Today’s post comes from John Dunstan, a key member of the support team at KidCheck.
Allergies have increased steadily over the last fifty years1, and this increase affects your ministry. Eavesdrop on a typical conversation among a group of parents, and the issue of allergies will likely come up.
- About 6% of children aged zero to two years have a food allergy
- About 9% of children aged three to five years have a food allergy
- About 8% of children aged six to ten years have a food allergy
- Of children with food allergies, 38.7% have severe reactions2
There’s a good chance a child in your care will have a food or other allergy (like an allergy to bees). Utilizing an efficient and accurate method to be aware of and communicate allergy and medical information between parents and those caring for their children is vitally important. Also important is how to respond in the event of an allergic or medical emergency. Here are three key reasons to consider improving your allergy alert, communication, and response systems.
Proactively planning how to communicate with parents about allergy and medical information helps keep children out of danger. Awareness of the issue is the first step in taking precautions to pro-act rather than react. While you may not currently have children in your care with severe allergies, planning now prepares you should an emergency arise. Take the initiative to increase preparation and communication. Utilizing a children’s check-in system allows parents to communicate important allergy and medical information, and is one way to help keep children with allergies safe.
There are some key elements to consider no matter what system you utilize for allergy management and safety. Make it easy for parents to quickly and easily provide the most current information regarding their child’s allergy and medical information. Ideally, use a system that allows parents to update this information themselves. Another important characteristic is a system that gives volunteers easy access to allergy and medical information. The ability to quickly contact the child’s guardian should an emergency occur is also helpful.
In addition to communicating with parents about allergy information, consider implementing other measures to keep children safe. Once the communication system is established, create response plans regarding how your team will react should an emergency occur. Familiarize yourself with common allergens and how to respond should a child react. For example, learn how to treat someone who reacts to peanuts. Minimize allergen exposure at your facility. For example, check ingredient labels for nuts before serving a snack.
Additionally, train volunteers to respond appropriately to medical emergencies. Keep a first aid kit and medical supplies on hand and alert staff where they are. Periodically practice responding to emergency situations. Go a step further and seek out emergency responders to help create response plans and provide additional training.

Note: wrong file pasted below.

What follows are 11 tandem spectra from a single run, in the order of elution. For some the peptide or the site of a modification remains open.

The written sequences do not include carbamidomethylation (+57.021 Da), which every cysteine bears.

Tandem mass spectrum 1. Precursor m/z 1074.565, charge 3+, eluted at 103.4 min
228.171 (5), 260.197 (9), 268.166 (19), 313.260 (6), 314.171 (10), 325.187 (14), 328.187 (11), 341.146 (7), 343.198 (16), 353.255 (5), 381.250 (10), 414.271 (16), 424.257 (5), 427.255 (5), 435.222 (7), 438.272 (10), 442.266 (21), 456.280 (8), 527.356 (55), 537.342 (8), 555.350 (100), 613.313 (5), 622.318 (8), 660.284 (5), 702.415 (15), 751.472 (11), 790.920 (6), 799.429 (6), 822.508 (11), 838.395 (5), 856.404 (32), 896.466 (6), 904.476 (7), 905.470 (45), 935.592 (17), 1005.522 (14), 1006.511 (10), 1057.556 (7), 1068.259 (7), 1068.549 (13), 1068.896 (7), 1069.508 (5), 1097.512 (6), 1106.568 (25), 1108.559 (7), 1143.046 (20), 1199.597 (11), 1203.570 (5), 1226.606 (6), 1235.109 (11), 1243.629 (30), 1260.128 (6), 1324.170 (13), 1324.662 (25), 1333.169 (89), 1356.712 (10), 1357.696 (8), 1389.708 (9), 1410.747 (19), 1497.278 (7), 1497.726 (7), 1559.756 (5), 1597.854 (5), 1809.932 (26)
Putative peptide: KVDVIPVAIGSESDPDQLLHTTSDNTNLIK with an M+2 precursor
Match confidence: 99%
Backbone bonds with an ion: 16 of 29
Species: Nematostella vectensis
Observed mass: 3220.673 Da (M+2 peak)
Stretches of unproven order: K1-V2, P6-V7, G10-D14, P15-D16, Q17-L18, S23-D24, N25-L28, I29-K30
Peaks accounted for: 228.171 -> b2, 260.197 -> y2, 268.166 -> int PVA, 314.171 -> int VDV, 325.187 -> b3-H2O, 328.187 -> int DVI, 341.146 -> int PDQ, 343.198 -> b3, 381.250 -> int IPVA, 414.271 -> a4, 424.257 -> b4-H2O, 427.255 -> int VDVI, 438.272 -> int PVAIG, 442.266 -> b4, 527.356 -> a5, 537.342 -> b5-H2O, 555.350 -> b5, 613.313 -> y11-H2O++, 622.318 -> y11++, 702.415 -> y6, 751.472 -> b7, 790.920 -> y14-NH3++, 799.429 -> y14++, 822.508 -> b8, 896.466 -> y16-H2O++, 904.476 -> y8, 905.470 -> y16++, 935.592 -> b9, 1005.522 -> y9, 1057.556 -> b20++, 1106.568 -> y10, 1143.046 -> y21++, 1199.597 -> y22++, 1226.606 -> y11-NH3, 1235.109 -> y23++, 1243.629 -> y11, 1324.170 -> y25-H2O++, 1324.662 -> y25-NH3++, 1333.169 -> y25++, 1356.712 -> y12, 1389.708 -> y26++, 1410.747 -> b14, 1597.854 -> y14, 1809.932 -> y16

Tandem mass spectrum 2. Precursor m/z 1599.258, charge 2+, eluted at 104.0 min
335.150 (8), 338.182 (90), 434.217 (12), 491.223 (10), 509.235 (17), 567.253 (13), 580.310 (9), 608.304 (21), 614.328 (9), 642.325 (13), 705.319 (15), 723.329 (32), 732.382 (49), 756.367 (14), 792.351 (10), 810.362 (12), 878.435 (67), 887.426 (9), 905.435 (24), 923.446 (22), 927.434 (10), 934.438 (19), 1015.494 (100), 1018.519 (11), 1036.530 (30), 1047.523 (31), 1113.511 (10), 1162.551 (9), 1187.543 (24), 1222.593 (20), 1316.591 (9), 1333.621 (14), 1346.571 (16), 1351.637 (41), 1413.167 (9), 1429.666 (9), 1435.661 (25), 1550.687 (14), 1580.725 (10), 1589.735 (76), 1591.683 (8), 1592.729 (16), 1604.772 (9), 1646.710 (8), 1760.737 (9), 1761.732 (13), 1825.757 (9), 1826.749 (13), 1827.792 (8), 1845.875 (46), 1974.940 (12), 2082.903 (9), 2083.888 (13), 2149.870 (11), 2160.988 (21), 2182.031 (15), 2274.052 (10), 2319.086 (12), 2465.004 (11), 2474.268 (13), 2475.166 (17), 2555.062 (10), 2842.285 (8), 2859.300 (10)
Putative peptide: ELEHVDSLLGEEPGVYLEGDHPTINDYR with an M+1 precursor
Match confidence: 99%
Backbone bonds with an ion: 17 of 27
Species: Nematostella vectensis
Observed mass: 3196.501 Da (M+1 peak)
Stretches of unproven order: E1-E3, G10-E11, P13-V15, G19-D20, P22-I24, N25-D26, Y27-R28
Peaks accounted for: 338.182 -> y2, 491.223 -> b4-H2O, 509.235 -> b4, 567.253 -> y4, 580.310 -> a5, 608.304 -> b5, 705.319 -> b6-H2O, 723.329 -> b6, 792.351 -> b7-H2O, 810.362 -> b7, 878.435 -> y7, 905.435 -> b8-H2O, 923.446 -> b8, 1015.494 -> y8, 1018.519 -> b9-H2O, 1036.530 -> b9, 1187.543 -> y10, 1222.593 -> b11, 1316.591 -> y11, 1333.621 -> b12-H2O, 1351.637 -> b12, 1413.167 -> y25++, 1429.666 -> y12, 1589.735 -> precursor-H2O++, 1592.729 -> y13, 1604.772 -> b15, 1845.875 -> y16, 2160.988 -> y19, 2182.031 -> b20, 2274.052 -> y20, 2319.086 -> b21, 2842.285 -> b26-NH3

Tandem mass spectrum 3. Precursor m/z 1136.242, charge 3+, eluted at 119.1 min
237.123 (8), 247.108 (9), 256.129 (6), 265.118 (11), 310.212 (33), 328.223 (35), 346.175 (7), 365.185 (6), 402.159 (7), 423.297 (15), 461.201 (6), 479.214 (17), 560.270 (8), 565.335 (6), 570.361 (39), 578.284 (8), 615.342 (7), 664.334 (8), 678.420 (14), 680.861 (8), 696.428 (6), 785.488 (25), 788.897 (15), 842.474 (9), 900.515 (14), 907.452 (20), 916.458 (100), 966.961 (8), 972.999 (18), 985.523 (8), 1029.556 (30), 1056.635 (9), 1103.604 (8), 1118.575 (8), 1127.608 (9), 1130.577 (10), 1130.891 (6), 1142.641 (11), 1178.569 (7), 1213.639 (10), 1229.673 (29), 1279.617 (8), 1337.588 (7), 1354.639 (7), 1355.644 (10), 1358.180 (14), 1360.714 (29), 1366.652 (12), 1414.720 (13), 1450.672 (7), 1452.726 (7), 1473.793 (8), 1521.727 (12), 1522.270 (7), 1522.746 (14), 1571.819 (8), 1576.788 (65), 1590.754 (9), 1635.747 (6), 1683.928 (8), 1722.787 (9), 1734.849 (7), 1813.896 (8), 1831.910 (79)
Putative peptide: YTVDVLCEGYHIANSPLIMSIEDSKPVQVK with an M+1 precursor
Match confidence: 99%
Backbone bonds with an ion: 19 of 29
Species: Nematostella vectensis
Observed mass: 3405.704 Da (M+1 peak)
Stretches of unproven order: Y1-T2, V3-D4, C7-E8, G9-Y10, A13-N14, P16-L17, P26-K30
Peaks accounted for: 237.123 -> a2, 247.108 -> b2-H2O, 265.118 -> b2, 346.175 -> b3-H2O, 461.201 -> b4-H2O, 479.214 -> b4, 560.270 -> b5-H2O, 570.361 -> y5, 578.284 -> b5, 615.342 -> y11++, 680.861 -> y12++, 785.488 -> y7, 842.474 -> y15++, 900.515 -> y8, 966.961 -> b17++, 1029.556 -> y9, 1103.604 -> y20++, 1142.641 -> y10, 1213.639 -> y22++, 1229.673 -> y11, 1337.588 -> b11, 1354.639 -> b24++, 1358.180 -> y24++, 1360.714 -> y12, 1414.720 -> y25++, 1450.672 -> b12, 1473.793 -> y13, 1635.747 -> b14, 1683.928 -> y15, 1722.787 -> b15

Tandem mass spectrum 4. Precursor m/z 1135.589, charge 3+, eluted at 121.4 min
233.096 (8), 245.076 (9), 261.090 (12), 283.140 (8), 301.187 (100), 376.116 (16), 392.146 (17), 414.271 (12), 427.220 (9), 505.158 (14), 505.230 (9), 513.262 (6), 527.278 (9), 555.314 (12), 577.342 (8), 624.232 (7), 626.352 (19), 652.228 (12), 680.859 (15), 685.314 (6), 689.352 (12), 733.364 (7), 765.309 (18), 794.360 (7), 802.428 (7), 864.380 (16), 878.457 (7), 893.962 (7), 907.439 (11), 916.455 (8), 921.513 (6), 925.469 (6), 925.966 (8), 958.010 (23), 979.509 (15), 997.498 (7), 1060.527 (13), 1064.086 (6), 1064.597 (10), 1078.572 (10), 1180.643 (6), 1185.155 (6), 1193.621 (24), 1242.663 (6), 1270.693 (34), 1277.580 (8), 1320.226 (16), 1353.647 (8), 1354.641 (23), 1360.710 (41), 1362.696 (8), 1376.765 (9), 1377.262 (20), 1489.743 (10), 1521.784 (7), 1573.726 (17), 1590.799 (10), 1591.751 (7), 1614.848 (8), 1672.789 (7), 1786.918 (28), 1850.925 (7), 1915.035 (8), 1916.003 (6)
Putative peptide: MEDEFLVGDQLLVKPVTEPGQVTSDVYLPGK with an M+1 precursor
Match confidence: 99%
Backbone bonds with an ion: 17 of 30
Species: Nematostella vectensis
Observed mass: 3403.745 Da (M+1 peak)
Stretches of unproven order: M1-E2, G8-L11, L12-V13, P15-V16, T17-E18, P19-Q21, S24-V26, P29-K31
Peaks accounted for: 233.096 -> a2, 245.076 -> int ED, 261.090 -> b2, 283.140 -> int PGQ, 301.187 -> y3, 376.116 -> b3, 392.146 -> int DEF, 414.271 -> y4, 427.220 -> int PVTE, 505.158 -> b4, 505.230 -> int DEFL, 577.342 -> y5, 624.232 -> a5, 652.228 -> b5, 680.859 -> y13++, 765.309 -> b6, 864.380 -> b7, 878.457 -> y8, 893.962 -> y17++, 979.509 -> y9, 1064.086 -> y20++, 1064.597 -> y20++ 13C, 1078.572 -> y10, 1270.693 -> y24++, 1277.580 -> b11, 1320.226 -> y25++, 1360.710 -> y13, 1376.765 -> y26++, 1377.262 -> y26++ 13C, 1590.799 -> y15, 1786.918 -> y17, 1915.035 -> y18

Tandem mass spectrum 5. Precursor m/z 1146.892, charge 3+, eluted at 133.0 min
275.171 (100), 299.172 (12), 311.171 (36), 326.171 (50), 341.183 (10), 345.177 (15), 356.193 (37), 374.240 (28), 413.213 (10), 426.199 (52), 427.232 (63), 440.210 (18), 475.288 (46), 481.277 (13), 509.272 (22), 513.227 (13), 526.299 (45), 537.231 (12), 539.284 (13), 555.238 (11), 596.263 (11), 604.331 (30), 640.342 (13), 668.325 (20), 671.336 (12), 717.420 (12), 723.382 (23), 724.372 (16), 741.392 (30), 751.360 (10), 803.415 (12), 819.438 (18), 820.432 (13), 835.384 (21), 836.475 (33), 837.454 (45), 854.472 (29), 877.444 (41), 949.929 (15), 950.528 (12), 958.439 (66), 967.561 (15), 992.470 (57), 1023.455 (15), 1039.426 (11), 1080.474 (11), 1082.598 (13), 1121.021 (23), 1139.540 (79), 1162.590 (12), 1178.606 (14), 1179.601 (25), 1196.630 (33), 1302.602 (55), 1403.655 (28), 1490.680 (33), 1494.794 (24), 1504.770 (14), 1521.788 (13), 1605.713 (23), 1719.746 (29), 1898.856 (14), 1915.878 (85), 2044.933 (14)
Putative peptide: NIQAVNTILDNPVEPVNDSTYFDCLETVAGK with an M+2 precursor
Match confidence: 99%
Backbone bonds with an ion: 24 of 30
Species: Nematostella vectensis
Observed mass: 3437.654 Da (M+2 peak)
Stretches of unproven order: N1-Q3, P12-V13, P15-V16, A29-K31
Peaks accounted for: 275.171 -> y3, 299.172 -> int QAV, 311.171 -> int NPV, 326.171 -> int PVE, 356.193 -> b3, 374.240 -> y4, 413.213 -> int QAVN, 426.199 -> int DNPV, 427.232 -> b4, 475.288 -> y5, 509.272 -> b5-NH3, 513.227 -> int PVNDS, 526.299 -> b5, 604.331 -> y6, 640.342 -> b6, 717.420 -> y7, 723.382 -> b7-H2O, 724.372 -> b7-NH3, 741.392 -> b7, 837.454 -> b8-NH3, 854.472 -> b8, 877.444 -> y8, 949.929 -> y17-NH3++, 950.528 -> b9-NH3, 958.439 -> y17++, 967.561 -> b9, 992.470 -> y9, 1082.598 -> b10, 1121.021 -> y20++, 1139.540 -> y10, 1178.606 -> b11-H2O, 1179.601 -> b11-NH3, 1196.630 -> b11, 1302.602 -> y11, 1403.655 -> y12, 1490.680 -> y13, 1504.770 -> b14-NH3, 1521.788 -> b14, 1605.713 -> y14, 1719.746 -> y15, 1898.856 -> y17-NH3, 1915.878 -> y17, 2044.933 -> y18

Parent Peace of Mind
Whether an allergic reaction occurs or not, parents worry an emergency might occur while you care for their child. Remember, you serve not just the kids, but also their parents. While you care for their child, parents are using their time for worship. If they constantly feel concern tugging in the back of their minds about a child’s allergic reaction it may take away from their personal time.
The simplicity of a parent knowing they’ve communicated their child’s allergy, that you are prepared should an issue arise, and that you can easily contact them should you need to, brings peace of mind. Creating an effective medical communication and response system allows parents to focus on and enjoy their own journey or growth while you care for their child.
Everyone hates to think someone might pursue a lawsuit, but it’s naïve to believe no one would sue should an incident occur. Unfortunately, it happens. Giving parents every opportunity to personally and accurately communicate their child’s allergies to your volunteers decreases your organization’s liability should an allergy emergency arise. Having a system that also enables your staff to quickly and easily access and use contact information for parents decreases liability even more.
Should an incident occur, document it. Keep a folder with reported allergy/medical incidents. Take pictures, if appropriate, and include these in the file. Additionally, give parents a note or verbally communicate with them about any incident and how you responded (including medications administered). Such steps decrease liability even further while effectively caring for those you serve.
Implementing a plan to address children’s allergy issues is essential. Successful allergy management planning includes having accurate information, using it effectively, and communicating with parents. Implementing such a system can be a great asset to your ministry.
- World Health Organization. White Book on Allergy 2011-2012 Executive Summary. By Prof. Ruby Pawankar, MD, PhD, Prof. Giorgio Walkter Canonica, MD, Prof. Stephen T. Holgate, BSc, MD, DSc, FMed Sci and Prof. Richard F. Lockey, MD. (Found at: http://www.aaaai.org/about-the-aaaai/newsroom/allergy-statistics.aspx)
Gupta, R, et al. The Prevalence, Severity and Distribution of Childhood Food Allergy in the United States. Pediatrics 2011; 10.1542/ped.2011-0204. (Found at:http://www.aaaai.org/about-the-aaaai/newsroom/allergy-statistics.aspx)
KidCheck provides secure children’s check-in systems with a focus on child safety. Streamline your check-in process, improve child safety, easily track attendance, and create a positive parent and visitor experience. Learn more with a free demo. For more information, visit www.kidcheck.com